Tuesday, December 13, 2011

When It's All Over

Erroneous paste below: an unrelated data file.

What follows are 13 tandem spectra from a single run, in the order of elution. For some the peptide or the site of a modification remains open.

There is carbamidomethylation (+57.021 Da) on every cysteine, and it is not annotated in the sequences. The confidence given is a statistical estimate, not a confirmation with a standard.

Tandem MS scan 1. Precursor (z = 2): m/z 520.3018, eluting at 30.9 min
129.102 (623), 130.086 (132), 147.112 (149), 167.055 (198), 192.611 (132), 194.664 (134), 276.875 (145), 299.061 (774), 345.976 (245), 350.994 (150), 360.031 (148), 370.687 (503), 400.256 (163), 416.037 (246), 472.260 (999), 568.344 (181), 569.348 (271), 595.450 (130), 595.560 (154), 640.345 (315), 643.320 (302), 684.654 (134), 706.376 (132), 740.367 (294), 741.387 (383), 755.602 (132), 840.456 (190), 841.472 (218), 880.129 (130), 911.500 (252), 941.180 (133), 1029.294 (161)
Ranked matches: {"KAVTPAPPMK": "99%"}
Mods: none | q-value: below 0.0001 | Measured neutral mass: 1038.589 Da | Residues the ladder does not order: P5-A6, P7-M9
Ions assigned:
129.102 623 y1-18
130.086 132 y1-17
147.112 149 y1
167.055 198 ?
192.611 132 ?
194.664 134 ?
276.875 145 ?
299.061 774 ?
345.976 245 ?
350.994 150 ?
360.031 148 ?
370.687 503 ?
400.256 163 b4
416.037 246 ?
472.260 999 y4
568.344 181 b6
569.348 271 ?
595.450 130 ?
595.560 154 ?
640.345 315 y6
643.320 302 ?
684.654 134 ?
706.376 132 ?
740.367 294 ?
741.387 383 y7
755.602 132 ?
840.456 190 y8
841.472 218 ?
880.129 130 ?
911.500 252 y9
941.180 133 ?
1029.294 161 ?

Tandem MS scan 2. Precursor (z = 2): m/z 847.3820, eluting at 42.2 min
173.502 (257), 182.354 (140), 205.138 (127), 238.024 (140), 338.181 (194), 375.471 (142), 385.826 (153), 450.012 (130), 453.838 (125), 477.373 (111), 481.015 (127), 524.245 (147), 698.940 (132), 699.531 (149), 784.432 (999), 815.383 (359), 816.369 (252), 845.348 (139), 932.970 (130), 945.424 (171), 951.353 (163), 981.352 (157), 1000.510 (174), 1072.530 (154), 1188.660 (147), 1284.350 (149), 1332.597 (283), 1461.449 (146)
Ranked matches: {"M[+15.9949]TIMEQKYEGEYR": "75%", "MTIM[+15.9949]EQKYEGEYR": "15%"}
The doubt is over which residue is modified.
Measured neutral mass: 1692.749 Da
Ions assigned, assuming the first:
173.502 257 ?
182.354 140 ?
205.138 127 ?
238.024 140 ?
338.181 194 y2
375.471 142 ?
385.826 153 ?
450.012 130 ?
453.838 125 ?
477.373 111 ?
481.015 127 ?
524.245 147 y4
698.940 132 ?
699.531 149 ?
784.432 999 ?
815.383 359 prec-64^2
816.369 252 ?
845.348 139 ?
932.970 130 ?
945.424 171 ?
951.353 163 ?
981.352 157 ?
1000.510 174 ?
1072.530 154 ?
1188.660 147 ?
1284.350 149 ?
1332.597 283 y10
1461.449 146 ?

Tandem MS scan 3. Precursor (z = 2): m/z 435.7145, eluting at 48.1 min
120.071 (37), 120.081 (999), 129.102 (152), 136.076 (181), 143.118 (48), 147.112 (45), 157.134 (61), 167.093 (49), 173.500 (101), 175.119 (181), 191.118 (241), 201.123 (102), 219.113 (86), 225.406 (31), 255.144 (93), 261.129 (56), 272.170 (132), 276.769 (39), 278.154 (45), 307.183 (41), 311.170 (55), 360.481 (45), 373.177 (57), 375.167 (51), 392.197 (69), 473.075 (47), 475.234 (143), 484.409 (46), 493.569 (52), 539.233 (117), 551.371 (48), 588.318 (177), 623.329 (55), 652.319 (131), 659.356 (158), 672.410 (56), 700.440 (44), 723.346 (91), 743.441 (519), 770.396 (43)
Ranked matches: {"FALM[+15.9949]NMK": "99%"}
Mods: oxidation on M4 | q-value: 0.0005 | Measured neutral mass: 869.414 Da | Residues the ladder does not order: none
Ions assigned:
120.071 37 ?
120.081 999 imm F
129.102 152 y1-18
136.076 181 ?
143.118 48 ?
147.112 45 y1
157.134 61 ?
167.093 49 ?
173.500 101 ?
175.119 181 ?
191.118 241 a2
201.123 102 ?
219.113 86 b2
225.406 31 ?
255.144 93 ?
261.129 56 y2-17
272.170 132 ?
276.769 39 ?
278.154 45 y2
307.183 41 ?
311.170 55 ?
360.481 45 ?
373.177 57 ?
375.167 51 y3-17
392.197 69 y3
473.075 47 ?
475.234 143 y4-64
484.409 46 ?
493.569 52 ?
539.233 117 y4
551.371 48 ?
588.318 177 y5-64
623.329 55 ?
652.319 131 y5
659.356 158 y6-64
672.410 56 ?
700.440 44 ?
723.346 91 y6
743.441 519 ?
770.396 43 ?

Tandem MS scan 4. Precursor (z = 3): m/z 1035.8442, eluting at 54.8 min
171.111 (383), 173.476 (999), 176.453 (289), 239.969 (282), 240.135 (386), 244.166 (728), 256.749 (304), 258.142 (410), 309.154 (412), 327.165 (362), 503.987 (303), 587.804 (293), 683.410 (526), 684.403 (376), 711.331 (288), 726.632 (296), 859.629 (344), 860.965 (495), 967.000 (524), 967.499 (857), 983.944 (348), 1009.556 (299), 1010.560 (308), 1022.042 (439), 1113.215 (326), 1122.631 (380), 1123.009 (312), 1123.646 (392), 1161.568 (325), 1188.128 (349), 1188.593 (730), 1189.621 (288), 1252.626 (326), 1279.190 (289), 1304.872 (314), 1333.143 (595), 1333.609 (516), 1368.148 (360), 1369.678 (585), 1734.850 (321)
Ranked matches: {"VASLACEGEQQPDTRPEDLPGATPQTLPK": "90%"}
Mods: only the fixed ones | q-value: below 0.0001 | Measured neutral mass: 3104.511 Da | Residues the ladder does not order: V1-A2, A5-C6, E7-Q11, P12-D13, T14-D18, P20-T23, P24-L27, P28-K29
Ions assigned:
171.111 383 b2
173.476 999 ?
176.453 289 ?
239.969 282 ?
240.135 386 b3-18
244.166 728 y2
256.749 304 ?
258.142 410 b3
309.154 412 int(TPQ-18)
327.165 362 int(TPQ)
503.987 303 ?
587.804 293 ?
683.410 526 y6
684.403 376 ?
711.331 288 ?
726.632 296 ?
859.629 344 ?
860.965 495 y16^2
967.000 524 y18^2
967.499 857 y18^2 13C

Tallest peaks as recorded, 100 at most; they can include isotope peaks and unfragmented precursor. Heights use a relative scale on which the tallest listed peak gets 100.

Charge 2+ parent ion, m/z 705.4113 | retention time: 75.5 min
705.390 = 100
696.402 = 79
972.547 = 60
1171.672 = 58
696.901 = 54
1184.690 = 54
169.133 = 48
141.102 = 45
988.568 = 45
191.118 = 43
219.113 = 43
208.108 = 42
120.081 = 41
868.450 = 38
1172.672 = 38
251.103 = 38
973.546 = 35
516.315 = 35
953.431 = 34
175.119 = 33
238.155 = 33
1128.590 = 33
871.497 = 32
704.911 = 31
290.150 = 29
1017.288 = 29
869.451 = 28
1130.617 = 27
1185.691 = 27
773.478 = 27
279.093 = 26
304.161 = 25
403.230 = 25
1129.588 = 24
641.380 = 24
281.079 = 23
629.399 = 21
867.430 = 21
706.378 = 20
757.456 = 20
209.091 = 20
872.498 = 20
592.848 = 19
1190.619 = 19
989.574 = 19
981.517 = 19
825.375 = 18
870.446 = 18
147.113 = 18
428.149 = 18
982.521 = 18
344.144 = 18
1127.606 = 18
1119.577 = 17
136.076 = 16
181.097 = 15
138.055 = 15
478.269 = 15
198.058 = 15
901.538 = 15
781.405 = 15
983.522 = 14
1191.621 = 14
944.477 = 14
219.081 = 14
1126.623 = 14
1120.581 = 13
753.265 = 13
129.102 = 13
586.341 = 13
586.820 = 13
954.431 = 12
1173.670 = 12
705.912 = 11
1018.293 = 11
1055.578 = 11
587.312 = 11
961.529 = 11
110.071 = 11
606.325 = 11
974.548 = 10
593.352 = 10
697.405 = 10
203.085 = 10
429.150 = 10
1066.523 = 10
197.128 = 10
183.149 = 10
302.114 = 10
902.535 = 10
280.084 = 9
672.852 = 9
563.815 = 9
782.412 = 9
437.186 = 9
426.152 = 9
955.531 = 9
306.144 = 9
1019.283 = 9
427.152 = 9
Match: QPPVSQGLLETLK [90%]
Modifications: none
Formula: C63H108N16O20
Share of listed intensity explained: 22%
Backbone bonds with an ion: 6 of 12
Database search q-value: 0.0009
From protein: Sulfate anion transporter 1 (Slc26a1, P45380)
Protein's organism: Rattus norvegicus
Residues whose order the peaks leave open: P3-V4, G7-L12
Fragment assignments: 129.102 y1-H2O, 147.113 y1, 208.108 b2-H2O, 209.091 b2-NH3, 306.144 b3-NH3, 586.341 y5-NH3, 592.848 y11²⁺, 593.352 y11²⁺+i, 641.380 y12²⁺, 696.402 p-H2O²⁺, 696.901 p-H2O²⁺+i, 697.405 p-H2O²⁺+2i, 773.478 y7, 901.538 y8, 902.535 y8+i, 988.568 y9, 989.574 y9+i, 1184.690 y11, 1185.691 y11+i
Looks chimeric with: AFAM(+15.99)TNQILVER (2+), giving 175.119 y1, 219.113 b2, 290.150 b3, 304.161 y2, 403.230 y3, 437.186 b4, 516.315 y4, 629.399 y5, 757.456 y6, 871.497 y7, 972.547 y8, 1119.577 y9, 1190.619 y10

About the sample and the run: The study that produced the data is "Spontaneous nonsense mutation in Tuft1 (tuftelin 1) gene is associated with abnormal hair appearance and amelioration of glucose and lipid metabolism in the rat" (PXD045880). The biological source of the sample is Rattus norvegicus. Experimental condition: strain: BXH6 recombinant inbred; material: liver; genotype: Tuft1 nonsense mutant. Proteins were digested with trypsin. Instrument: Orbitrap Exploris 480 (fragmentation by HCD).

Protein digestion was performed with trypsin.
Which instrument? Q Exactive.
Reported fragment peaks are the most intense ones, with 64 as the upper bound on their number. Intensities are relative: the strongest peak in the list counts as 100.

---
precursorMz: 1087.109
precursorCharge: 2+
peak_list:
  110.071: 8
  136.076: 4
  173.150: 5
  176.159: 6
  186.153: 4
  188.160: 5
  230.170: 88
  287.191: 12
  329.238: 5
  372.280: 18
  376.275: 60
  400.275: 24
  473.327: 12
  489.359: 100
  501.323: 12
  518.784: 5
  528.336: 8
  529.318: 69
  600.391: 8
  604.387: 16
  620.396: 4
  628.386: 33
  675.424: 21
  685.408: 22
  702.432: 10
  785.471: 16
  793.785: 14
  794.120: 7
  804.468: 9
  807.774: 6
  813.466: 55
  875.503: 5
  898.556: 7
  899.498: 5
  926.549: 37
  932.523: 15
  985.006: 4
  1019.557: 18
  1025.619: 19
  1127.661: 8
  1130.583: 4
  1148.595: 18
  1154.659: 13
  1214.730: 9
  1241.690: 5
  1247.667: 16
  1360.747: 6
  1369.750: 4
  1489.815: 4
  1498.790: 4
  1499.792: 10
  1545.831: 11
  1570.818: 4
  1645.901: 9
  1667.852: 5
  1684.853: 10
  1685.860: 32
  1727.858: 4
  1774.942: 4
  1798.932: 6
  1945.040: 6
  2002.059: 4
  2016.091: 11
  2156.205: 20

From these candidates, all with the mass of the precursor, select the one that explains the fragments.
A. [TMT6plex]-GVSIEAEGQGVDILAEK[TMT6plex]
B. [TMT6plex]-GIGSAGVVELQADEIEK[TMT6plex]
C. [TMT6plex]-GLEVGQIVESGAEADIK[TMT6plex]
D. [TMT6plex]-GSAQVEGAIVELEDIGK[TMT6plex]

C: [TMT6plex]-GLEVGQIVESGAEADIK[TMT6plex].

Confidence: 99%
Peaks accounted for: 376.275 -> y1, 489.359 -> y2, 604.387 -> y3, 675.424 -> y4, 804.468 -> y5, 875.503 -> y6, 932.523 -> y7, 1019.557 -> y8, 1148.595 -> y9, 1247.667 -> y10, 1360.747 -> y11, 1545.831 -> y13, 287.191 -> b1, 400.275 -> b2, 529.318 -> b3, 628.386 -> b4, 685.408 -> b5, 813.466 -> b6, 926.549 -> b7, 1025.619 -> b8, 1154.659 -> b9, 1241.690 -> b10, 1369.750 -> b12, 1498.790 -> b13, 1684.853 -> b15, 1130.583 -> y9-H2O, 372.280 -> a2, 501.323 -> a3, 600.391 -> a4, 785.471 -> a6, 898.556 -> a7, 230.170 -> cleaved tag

Johnny Russo’s hotel room overlooked a small, run-down Spanish grocery store where a man spent several hours every morning announcing: “Flowers!” and “Fresh produce!” to the passerby, Johnny looked out the window anticipating the man taking his place in a few short hours. “You sure you want me to leave?” the girl asked, pulling the sheets up to her chest. “Yeah, I’m sure,” Johnny answered punching out a cigarette on the coffee table. He continued to gaze out the window, where the regular routine had yet to begin in earnest. Stragglers in paper top hats with noise makers still clung to their dates and stumbled down the sidewalk. The girl slunk through her pink-glittery dress and grabbed her spiked heels in her hand. She grabbed a wad of crumbled up bills off the nightstand and stuffed them into her purse. “Well, Happy New Year,” she croaked through a groggy voice. Johnny nodded back shortly and she exited through the door. He sighed deeply now that he was alone and rose from his chair and entered the bathroom. His hair was long and greasy, his beard long and wiry. Bluish circles formed under his eyes. He splashed some water on his face hoping it would wash away some of the evidence of having been up for the last 36 hours. He re-tied the belt across his coffee beige bathrobe. He pulled a gold watch out from the robe’s pocket, it had been a gift from the record company after his first Gold Record. It had been only three hours since 1972 had dissolved into 1973 and he had a slight, unexplained feeling of optimism. After tonight he was going to get his act together. He had run into Fred Bannister earlier in the night and explained that he was looking to get back in the game. Fred didn’t make him any promises but Johnny knew, he knew that if he just applied himself, if he really focused this time, he could get back to the top. “Johnny you were never on top,” he recalled Lisa had told him when he broke what he thought was exciting news. “Besides, Fred Bannister? You know what he does these days? He books those oldies shows, they get a few acts who had hits like 10 years ago. They come out, play their hits with the house band and collect their check until the next time Fred calls.” This deflated him so much that he left the bar, infuriated at his wife for popping the first bubble of good news his career had had in the last 5 years. Convinced this was the last straw in a marriage that was already fractured he returned to home and grabbed a large portion of his wardrobe, including some of his stage costumes in the pockets of which he hid money from his wife mostly for when a dealer would come by, but also in case he ever needed to leave for a few days. That was two days ago and he had yet to call Lisa. He’d burned through most of the money, though he was sure he forgot a patent red leather blazer that he wore during his last appearance on American Bandstand and a white cotton sports coat that he wore on his first television appearance, (The Clay Cole Show in 1961) both of which had a small fortune in them. The room was dark except for the street lights glow leaking in through the paper thin curtains. He turned on the television and rolled the dial across the channels but they’d all signed off. Abandoning the television he slid a dime off the nightstand, rolling it around in his fingers for a moment he finally sprung off the bed, his hand clenched tightly around the coin, he left the room and headed down the hallway to the pay phone. “Hello?” a voice answered sleepily after nearly a dozen rings. “Hey,” he said nervously. “Johnny? No, we’re not doing this now,” Lisa said, anger slowly awakening her voice. “But, I want to come home,” he said sweetly. “You mean my home? I am the only one who pays for anything around here Johnny you do know that don’t you? That while you’re out there chasing whatever fame you think you’re entitled to I’m the one who is paying the bills, you do realize that don’t you?” “You have to throw that in my fucking face every time, Lisa?” Johnny barked. “I’m not doing this with you now, it’s almost four-o’clock in the morning.” “Fine, I’ll just twist out here in the wind while her holiness decides she’s ready to talk to me about it,” he screamed. “Keep it down out there,” a voice yelled through the door of the room in front of the phone. “Shut up!” Johnny yelled back. “Save your voice Johnny, remember you’re gonna be back on top,” Lisa said coldly and hung up the phone. Johnny hung the receiver up calmly and slowly walked back to his room. He sat on the bed, tears welling up in his eyes. The door closet still opened, half full with clothes he’d worn in better times. “Those clothes were on t.v.” he thought. “I was on t.v.” In his closet at home he’d taken the time to arrange them chronologically, and the fraction he’d snatched from home maintained their order when he hung them in them at the motel. Noticeably standing out from the elegant jackets was a brown, suede jacket with tassels. Johnny rolled his eyes when his eyes came to it. “That’s what did me in,” he said. “Fucking hippie bullshit.” In 1966 his manager decided since Johnny’s records weren’t selling like they used to that he was going to do a whole album of more contemporary music. Johnny grew his hair out to an acceptable shaggy-length and let his moustache come in. He started wearing peace-beads and bell bottoms. He was 29, only slightly older than some of his rock-n-roll peers. Stylistically however, they were miles apart and Johnny managed to alienate both his core audience who were accustomed to his carefully managed clean-cut persona, and the younger audience who recognized the record as attempt to cash in and save his fledgling career. He didn’t make another record for almost 4 years when he abandoned the counter-culture look and adopted a more laid-back style. His new manager told him “you’re not singing to kids anymore, you’re singing to mothers” he released an album of standards arranged with a contemporary pop sound. The American Bandstand performance aired the night before the album was released and Johnny was sure that this would restore his career. Unfortunately the sales were week and he spent the next two years touring as a supporting act, before ultimately accepting a 3 month stint in the lounge at the Sands in Las Vegas, however only a month and a half into the engagement he performed so drunk the manager was forced to fire him on the spot after a heated verbal exchange with a heckler. Since then he’d been plotting a career resurrection with no success. All these memories flushed through him right up until watching the ball drop in Times Square just a few short hours ago, in the arms of a hired woman. He kicked the empty, scotch bottle across the room and swung the closet door, bear-hugging his wardrobe and carrying them into the bathroom where he threw the pile into the tub. He flicked his cigarette lighter and held the sleeve of the light-blue, butterfly-collared shirt he wore on the Ed Sullivan show under the flame until it finally started to burn. He released the sleeve and watched the flame engulfed more of the shirt and blackened one of the crisp, ivory jackets beneath it. He stared at the flame feeling no sense of liberation. A wave of panic hit him in the chest as black smoke began to arise out of the mound of clothes. He quickly turned on the shower faucet and the flame was quickly extinguished. He shut the water and scooped the wet pile out of the tub and gently placed them on the bed, carefully drying the red-leather blazer with a towel. “You never know,” he said out loud to no one in particular, “I may get hot again.”